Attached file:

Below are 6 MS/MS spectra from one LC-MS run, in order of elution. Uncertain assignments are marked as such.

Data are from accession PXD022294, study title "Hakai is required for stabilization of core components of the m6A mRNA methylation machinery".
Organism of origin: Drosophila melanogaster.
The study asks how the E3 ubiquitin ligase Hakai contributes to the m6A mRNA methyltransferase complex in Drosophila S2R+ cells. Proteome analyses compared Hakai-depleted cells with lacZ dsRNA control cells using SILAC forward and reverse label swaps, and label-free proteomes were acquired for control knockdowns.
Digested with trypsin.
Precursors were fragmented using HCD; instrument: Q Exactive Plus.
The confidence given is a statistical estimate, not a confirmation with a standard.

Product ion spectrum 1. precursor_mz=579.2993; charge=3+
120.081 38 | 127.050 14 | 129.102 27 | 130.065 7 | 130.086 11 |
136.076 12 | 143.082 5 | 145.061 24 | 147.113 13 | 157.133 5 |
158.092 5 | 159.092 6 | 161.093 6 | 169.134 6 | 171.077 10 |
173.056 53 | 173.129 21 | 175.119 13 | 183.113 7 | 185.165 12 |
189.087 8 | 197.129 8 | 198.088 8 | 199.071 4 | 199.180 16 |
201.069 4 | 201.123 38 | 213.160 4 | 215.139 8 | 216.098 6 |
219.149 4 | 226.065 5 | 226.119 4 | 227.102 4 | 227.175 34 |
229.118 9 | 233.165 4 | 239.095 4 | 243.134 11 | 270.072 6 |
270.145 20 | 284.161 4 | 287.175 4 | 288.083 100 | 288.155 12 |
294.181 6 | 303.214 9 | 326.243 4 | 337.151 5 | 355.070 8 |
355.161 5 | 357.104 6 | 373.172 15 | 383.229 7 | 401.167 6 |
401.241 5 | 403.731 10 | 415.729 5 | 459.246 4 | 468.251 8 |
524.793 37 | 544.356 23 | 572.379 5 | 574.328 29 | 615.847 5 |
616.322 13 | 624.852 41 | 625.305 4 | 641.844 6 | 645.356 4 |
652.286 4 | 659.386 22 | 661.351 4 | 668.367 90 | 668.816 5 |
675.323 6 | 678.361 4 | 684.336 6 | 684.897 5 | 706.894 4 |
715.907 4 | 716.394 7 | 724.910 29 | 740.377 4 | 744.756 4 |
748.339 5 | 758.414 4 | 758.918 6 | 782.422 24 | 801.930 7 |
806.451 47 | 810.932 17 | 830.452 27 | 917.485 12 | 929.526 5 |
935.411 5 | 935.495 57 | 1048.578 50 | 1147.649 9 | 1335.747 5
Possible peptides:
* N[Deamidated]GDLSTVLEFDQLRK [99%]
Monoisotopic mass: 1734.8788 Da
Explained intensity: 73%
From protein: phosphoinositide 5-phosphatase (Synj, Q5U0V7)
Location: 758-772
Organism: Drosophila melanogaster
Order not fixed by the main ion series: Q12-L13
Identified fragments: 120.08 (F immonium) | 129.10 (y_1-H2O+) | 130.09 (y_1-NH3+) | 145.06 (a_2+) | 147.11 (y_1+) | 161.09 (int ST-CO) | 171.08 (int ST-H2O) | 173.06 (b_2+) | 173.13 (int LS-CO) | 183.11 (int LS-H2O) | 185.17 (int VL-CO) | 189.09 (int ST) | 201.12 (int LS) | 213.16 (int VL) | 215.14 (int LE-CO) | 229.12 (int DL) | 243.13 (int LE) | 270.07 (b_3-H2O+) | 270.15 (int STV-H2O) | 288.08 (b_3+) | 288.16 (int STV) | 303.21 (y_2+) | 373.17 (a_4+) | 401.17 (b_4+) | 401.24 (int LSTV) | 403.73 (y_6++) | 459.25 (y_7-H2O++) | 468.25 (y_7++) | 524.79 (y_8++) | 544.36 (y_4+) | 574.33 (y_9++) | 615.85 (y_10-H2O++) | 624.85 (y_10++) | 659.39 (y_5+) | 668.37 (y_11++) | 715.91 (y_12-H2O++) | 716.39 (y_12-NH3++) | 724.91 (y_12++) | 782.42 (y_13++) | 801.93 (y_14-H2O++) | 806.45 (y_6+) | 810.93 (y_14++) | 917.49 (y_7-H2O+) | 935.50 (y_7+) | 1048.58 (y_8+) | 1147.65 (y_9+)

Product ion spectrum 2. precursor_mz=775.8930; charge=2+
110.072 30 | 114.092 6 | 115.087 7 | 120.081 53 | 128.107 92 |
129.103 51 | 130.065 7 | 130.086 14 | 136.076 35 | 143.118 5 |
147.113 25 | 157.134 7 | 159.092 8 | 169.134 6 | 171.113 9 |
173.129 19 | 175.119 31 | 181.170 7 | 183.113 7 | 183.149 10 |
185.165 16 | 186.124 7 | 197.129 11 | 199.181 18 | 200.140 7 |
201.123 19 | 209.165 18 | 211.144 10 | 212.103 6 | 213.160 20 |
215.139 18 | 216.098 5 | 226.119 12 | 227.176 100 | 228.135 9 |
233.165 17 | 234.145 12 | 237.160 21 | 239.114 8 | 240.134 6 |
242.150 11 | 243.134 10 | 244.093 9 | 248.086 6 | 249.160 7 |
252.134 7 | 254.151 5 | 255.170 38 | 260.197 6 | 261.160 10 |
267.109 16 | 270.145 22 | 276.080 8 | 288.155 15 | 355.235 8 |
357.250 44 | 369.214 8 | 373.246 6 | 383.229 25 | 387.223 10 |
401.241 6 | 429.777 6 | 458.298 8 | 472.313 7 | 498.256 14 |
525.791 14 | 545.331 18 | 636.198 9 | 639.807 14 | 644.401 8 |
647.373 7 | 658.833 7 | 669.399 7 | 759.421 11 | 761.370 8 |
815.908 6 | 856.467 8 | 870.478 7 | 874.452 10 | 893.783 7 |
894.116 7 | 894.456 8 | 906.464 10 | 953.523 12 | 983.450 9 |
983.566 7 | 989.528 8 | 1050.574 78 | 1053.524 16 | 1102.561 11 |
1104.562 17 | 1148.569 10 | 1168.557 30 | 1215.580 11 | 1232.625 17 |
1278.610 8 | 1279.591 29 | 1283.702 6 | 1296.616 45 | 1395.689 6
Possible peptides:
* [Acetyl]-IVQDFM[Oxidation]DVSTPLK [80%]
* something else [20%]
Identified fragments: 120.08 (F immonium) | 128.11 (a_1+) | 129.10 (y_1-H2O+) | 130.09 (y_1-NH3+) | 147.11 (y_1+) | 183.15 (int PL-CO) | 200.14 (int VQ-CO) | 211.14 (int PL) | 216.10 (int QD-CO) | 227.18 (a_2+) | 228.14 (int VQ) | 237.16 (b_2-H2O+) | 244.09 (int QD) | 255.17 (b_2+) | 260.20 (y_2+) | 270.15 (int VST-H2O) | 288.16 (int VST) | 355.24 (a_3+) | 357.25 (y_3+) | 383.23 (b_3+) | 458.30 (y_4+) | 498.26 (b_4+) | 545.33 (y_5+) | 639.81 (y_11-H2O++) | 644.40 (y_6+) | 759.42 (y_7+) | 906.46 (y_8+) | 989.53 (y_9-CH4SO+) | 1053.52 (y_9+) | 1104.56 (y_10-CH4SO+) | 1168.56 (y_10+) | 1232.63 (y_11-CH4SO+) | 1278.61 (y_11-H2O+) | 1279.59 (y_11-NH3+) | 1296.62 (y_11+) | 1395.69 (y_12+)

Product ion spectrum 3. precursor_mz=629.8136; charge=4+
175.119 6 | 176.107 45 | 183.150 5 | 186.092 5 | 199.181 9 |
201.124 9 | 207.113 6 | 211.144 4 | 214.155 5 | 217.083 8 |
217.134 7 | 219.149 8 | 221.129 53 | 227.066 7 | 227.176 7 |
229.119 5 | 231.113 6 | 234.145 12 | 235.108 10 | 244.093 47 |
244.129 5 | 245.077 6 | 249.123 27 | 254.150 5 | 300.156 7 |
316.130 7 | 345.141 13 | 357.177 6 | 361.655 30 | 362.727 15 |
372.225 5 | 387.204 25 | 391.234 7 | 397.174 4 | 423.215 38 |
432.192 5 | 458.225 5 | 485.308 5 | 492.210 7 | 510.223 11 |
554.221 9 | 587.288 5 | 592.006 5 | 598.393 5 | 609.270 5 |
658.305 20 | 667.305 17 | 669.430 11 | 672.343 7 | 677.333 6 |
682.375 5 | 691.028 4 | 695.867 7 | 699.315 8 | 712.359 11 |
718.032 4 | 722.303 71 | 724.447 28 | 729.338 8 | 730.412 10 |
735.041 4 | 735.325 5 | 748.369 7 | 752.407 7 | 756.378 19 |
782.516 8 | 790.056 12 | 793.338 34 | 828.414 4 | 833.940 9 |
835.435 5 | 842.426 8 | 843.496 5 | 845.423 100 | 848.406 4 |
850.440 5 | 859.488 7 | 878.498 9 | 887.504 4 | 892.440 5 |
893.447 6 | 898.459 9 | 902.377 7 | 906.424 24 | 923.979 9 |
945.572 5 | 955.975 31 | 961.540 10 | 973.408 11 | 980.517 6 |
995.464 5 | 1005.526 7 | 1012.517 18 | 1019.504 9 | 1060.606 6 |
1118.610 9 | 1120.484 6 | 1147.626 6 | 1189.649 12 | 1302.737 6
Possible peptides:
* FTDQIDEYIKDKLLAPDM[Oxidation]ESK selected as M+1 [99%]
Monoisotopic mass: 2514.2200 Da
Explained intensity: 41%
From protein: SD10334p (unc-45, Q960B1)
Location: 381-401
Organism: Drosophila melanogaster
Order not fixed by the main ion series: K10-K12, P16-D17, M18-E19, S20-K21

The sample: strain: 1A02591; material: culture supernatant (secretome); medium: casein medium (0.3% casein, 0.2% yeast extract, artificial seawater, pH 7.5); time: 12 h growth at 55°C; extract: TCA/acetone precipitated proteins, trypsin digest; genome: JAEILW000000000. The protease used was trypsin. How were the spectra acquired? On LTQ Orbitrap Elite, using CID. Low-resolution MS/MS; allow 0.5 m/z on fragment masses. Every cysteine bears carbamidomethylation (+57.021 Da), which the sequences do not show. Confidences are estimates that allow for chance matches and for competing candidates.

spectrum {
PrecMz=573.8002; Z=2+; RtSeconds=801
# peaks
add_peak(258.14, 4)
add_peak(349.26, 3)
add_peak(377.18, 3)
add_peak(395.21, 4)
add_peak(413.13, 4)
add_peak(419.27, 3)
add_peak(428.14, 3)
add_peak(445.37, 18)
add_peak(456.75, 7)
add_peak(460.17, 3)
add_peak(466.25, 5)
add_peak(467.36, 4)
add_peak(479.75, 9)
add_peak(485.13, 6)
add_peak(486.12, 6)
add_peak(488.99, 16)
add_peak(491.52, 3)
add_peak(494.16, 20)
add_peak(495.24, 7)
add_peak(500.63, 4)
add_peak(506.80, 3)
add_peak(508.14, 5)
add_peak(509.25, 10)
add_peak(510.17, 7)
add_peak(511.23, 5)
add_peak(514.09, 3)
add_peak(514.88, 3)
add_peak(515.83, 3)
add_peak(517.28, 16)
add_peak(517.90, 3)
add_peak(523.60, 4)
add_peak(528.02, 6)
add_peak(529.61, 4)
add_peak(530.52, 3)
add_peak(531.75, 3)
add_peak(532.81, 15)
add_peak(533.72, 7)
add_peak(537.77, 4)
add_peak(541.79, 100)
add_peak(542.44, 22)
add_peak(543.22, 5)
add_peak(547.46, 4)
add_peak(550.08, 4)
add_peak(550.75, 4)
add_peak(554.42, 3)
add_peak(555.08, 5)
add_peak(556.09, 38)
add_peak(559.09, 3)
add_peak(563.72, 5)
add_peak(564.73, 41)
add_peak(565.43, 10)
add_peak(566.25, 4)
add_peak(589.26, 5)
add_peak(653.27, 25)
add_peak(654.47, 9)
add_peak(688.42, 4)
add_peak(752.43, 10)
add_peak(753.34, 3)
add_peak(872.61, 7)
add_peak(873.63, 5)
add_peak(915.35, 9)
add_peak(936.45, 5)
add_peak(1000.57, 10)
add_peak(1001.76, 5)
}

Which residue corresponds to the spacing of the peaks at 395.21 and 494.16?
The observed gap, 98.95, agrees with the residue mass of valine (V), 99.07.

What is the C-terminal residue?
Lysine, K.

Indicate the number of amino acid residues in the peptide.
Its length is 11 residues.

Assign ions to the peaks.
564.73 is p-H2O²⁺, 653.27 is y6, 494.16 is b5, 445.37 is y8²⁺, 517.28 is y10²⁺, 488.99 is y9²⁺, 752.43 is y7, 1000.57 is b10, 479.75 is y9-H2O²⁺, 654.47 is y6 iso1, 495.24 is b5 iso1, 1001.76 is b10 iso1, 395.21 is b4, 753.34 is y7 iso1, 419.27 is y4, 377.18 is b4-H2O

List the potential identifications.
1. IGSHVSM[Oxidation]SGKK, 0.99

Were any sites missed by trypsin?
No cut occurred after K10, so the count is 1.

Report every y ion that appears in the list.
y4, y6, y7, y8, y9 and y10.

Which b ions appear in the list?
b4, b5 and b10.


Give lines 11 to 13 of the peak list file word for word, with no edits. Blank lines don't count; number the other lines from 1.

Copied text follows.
158.092 5 | 159.092 6 | 161.093 6 | 169.134 6 | 171.077 10 |
173.056 53 | 173.129 21 | 175.119 13 | 183.113 7 | 185.165 12 |
189.087 8 | 197.129 8 | 198.088 8 | 199.071 4 | 199.180 16 |